55F and rainy today in glassland, and the glasslanders were out in force trying to prove that it’s warm.

As I’ve said before, born and bred northwesterners have been genetically modified to perceive “chilled and wet” as “warm and dry,” and there’s no sense in trying to convince them otherwise. An amazing number practice what I call “calendar-based dressing.”

Calendar-based dressers use this type of logical progression to guide sartorial decision-making:

  1. It is June.
  2. June is a summer month.
  3. Summer is warm.
  4. Warm weather clothing consists of tank tops, sandals and shorts.
  5. Today I will wear a tank top, sandals and shorts.

It’s OK as far as it goes, but when there’s a cold, windy drizzle outside and the thermometer reads “55F,” that’s not very far. Besides, calendar-based dressing drives these hapless glasslanders to some truly horrific choices in working attire, i.e., huaraches over wool socks, quilted, waterproofed poncho with shorts, and my personal favorite, the classic Hawaiian shirt missing every button but one, over fleece-lined sweats.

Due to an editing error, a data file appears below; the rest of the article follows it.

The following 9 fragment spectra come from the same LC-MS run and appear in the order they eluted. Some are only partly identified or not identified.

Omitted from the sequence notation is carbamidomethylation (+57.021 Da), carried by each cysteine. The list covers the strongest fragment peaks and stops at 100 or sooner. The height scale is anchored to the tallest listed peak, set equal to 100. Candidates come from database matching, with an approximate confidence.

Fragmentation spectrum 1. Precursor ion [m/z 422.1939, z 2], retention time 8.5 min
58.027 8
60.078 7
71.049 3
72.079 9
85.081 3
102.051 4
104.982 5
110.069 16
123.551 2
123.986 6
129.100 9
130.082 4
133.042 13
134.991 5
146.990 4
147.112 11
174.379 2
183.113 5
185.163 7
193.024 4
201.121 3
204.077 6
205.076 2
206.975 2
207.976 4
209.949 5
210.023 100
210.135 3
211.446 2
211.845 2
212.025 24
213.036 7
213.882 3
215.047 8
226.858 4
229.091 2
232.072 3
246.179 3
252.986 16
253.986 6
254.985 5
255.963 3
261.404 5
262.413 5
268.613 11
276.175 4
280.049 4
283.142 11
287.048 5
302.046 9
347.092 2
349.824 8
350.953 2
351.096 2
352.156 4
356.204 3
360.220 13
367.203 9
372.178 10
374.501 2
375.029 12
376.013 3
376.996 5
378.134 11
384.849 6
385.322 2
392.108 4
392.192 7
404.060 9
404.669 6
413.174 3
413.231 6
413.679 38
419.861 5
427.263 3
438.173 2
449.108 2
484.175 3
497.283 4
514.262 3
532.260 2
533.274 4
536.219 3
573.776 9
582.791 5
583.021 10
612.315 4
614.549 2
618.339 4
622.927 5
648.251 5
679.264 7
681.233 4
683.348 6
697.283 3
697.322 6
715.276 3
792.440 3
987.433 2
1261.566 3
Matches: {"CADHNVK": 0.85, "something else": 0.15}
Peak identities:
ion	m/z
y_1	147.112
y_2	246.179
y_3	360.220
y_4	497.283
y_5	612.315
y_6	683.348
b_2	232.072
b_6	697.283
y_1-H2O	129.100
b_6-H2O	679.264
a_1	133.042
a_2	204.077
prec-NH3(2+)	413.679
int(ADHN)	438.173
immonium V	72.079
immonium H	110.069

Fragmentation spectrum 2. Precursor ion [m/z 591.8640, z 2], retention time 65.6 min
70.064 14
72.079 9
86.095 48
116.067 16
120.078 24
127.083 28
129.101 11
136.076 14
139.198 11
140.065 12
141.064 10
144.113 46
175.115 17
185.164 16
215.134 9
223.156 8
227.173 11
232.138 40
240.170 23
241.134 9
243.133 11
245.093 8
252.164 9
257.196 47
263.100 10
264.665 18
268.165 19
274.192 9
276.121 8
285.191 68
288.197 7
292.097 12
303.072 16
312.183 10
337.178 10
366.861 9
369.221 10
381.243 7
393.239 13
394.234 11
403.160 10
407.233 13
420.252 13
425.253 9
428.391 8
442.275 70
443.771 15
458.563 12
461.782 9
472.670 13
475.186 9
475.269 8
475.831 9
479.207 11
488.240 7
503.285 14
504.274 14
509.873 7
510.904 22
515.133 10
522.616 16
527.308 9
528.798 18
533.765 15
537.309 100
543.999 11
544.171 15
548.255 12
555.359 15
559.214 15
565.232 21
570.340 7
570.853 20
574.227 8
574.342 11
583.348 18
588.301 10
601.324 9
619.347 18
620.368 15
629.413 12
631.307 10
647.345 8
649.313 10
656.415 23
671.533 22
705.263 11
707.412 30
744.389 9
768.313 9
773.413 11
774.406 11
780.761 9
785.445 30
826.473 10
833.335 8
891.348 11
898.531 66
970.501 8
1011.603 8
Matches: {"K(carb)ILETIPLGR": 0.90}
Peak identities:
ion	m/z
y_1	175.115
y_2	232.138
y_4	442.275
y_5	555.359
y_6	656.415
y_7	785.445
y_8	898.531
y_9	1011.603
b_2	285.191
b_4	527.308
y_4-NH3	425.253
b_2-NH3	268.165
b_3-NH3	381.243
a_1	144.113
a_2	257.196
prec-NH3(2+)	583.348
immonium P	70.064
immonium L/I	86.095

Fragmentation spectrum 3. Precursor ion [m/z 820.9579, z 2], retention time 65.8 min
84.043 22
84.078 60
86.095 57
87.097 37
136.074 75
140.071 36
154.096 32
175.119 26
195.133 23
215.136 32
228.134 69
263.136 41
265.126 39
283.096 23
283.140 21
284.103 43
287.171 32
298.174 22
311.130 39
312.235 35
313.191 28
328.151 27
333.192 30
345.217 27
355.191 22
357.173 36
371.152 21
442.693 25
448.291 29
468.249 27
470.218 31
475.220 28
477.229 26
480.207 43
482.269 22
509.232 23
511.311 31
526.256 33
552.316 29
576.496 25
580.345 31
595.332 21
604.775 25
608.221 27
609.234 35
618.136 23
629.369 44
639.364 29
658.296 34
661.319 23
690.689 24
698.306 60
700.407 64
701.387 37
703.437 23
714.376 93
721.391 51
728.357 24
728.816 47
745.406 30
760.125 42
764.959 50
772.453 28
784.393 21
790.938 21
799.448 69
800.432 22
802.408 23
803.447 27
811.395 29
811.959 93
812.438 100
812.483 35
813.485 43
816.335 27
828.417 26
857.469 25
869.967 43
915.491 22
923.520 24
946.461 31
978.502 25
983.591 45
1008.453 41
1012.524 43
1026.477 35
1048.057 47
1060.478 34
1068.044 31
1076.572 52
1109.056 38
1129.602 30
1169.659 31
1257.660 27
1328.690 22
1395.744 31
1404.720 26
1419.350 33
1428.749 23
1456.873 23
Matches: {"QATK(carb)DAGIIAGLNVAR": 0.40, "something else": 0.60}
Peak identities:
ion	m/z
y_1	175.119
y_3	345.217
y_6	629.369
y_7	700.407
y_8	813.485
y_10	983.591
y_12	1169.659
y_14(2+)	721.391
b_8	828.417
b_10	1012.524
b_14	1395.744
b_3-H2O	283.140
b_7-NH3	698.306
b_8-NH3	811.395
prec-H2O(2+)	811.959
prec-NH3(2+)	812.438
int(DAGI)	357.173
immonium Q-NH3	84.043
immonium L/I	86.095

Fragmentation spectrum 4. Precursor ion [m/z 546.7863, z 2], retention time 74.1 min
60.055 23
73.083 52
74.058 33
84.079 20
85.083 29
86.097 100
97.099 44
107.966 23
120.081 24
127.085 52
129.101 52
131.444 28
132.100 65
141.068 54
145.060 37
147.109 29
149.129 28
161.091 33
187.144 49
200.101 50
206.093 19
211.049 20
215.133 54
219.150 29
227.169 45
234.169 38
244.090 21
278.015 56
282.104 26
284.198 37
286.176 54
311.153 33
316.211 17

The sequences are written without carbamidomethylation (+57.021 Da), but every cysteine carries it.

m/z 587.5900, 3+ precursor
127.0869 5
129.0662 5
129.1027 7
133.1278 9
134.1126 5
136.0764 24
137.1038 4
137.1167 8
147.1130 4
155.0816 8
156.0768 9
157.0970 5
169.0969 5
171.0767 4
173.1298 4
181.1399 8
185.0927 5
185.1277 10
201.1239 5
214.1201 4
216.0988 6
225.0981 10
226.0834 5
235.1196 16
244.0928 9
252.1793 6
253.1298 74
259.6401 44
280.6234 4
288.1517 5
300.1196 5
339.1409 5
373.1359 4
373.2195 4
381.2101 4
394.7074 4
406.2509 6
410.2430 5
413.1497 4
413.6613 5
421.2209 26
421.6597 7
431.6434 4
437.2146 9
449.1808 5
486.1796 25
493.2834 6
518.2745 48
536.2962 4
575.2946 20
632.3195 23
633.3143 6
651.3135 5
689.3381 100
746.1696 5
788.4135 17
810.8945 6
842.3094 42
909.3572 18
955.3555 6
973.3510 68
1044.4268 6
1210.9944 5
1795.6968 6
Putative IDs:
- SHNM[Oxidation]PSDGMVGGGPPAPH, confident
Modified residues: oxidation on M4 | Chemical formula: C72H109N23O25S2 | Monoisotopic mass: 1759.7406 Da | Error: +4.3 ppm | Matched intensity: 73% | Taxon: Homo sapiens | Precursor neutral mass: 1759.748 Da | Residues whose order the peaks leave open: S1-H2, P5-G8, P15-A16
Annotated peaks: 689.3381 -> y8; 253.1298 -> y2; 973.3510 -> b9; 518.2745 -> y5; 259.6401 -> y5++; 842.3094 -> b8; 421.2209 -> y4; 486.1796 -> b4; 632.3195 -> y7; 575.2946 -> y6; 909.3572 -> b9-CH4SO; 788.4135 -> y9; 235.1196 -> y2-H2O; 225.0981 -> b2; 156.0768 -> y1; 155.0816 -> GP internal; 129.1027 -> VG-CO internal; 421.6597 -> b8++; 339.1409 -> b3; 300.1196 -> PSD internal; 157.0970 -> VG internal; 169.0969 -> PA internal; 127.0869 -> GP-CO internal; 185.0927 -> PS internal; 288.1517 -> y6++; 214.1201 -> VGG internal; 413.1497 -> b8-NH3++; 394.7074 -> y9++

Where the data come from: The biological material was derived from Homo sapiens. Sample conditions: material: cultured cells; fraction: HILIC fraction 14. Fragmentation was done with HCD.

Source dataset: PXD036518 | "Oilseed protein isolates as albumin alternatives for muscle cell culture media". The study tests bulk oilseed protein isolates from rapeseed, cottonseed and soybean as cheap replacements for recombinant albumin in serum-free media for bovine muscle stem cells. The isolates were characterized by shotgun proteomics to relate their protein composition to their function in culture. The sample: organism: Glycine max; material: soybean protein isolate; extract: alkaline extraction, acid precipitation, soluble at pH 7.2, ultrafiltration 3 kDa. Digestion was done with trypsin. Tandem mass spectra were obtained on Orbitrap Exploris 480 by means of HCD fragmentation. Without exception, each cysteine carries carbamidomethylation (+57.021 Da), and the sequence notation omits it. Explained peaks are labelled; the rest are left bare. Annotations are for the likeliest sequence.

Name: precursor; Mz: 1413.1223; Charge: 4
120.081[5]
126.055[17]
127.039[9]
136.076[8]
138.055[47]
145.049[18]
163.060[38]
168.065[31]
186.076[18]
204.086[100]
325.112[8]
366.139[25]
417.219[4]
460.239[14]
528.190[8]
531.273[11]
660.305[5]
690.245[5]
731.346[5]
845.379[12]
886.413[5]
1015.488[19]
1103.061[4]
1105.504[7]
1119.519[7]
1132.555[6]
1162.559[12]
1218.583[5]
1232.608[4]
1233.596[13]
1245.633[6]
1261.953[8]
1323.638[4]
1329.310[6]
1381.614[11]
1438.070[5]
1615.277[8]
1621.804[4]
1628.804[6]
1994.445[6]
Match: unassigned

With a tie.

Before anyone from, say, Minnesota, chortles at glassland’s expense, I should bring up one of my fondest memories of Minneapolis in the spring: Sandal-shod picnickers in 38-degree sunshine, wringing the slush out of their picnic blankets.

Calendar-based dressing will do that to you. When I first moved to Washington DC, the room-mates from hell* had two hard and fast rules: Nobody turns on the air conditioner until July 5, and the heat doesn’t come on until the day after Thanksgiving. I spent the 90-degree plus month of June in the office.

Me, I subscribe to an infinitely more practical attire indicator: I check the thermometer outside. If it’s wet, I wear a sweater. If it’s dry, I wear a sweater.

Saves time.

*The infamous room-mates from hell were so-named because of feline, not thermal, policies. While I’m a great lover of cats, I object to keeping a litterbox in the kitchen even if “uzzums likes to be with people when she tinkles.” Matters didn’t come to a head, however, until I glimpsed one of my roomies scooping out the litterbox with my best soup ladle, giving it a quick wipe with a paper towel and PUTTING IT BACK IN THE UTENSIL DRAWER, while the other room-mate looked on. Casually. As if they’d done it a hundred times. I gave notice approximately 30 seconds later.